The Small Candles for North Korean Defectors at the White House Dinner Party


One page of the repatriated defectors' names that was read at the vigil.

The North Korea Freedom Coalition’s Chairwoman Suzanne Scholte organized a vigil for the repatriated North Korean defectors in China this past January. In front of the White House, I stood among what seemed to be a small and quiet group in comparison to the Free Tibet demonstrators who were standing a few yards from us. I could not help but think that the ratio of demonstrators between the two causes, not that they’re in competition with one another, reflected the levels of awareness the American public has about the human rights violations against Tibetans and those against North Koreans. Nevertheless, no matter the number, we had gathered to voice our solidarity with and the hope we have for the North Korean defectors.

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What do you think of North Korea?


During my time as a Yonsei student, I had the opportunity to ask some of my peers about what they thought of North Korea. This was before the Yeonpyeong incident. I was curious because I didn’t know that much about North Korea myself until college, even though I have relatives from there. And concerning unification issues… it wasn’t until recently that I began to realize this is something South Korea does need to be ready for—whether it takes ten years or ten decades, the possibility of a reunification (like East Germany and West Germany’s on October 3, 1990 after the fall of the Berlin wall in 1989) happening to North and South Korea is always there. Continue reading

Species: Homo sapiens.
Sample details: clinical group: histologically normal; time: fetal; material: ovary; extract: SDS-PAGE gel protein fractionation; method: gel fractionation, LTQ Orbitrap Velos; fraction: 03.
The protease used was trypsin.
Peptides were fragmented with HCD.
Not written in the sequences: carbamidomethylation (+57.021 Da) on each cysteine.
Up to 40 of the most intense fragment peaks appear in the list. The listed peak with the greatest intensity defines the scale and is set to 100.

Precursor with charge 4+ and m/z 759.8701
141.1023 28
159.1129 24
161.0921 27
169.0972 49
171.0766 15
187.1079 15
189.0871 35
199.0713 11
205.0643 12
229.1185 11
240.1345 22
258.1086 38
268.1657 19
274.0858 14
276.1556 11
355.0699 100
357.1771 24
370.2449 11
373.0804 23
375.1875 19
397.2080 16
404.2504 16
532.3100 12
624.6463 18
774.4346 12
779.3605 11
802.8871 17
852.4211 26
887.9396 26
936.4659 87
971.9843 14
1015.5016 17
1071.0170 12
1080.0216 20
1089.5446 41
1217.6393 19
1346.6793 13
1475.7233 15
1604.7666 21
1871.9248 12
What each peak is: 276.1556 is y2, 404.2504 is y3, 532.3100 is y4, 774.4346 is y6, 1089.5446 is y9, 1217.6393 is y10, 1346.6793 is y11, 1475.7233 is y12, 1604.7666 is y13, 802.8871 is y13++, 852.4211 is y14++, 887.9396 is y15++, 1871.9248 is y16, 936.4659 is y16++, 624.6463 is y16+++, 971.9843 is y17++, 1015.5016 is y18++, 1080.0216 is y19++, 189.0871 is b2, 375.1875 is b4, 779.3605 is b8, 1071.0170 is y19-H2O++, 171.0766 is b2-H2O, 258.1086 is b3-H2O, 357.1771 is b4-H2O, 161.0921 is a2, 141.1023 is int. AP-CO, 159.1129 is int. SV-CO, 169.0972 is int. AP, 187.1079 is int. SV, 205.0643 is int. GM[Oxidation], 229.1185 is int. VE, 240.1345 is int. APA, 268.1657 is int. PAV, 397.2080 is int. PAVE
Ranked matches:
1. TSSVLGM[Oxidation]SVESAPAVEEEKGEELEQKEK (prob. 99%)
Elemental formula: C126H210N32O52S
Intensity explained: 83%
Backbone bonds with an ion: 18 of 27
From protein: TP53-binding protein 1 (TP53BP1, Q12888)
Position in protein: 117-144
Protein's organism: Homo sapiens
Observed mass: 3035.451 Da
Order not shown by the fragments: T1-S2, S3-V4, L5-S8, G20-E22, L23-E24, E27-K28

The North Korea Card: How will Hu & Obama deal?


Early Thoughts…

My Google Alerts has been emailing notifications to my blackberry nonstop with news on Kim Jong Un’s lavish birthday celebrations and more importantly, President Hu Jintao visiting President Barack Obama in Washington next Wednesday, January 19, 2011. Hu’s visit bears much significance on the U.S. – China relationship. Foreign policy experts have their fingers crossed hoping that this visit will appease the hostility between the two after conflicting interests in a number of issues including: exchange-rate policy, Internet censorship-Google, human rights, environment concerns, and North Korea’s deadly attacks on Yeonpyeong, South Korea. With grave economic issues and Chinese militaristic growth hovering over the discussion table will enough time be allotted to resolve stances regarding how to deal with the unruly North Korea?

Nuclear stability concerns will most definitely be raised as China prioritizes softening U.S. & South Korean response to the Democratic People’s Republic of Korea. But what about the thousands of defectors who lead perilous lives fearing repatriotization? Will the rampant poverty rates and unimaginable human rights violations in North Korea even be mentioned during this rendezvous?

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